LOUISVILLE — A Louisville man facing charges stemming from eight deaths as well as other crimes has pleaded not guilty.
A grand jury on Wednesday indicted Ricky Lewis Kelly, 39, in a string of cases dating back to April 1996. Louisville Police Lt. Barry Wilkerson said Kelly has been in prison on unrelated charges since 2006. Kelly entered the plea at an initial appearance and arraignment Thursday.
The Courier-Journal reports that a pretrial hearing has been set for Aug. 16 for Kelly.
Kelly was also indicted on charges of kidnapping, first-degree robbery, trafficking in a controlled substance, first-degree assault and persistent felony offender.
Police declined to comment on Kelly's relationship to the victims, saying the investigation is ongoing. Wilkerson said police also are looking into whether Kelly is tied to any other unsolved slayings.
The Courier-Journal reported that court records and newspaper archives indicate that several victims had a history of drug use or drug trafficking.
The indictment charges Kelly with eight counts of complicity to murder — stemming from three slayings in 1996, two in 1998, two in 2005 and one in 2006.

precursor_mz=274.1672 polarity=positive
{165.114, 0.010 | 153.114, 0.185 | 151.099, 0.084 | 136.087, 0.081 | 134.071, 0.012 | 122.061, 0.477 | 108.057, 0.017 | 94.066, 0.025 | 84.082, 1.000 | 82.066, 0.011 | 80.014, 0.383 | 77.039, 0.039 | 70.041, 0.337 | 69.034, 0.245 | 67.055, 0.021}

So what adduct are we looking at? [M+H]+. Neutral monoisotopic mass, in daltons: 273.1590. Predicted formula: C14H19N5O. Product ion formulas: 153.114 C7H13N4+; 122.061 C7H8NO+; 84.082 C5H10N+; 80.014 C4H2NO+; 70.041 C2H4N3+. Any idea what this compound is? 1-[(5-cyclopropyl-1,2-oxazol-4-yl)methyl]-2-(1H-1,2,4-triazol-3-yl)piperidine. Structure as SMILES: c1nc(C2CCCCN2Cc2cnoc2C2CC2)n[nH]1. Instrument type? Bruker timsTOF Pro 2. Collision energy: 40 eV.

Police said they discovered the link between Kelly and the homicides after overhauling the department's cold-case unit two years ago. Wilkerson said cold-case detectives were able to piece together information that linked the eight victims to Kelly.
"This was good investigative work," he said.
Kelly's most recent conviction was in 2002 for drug trafficking and possession of a handgun by a convicted felon. He received parole in 2004, but it was revoked two years later.
Police Chief Robert White said anyone who is connected to eight homicides shows a "total disregard for life." And he said he hopes that other indictments will come on these homicides.
With Kelly's indictment, the cold-case unit has now closed 23 cases since 2009, either by arrest or determining that the perpetrator is dead.
Although the cases date back 14 years, White said the charges tell the public that police will continue to work cases, no matter how old.
"It sends a message to those out there who have committed crimes and thought they had gotten away with it ... this department is committed to aggressively solving cases," he said.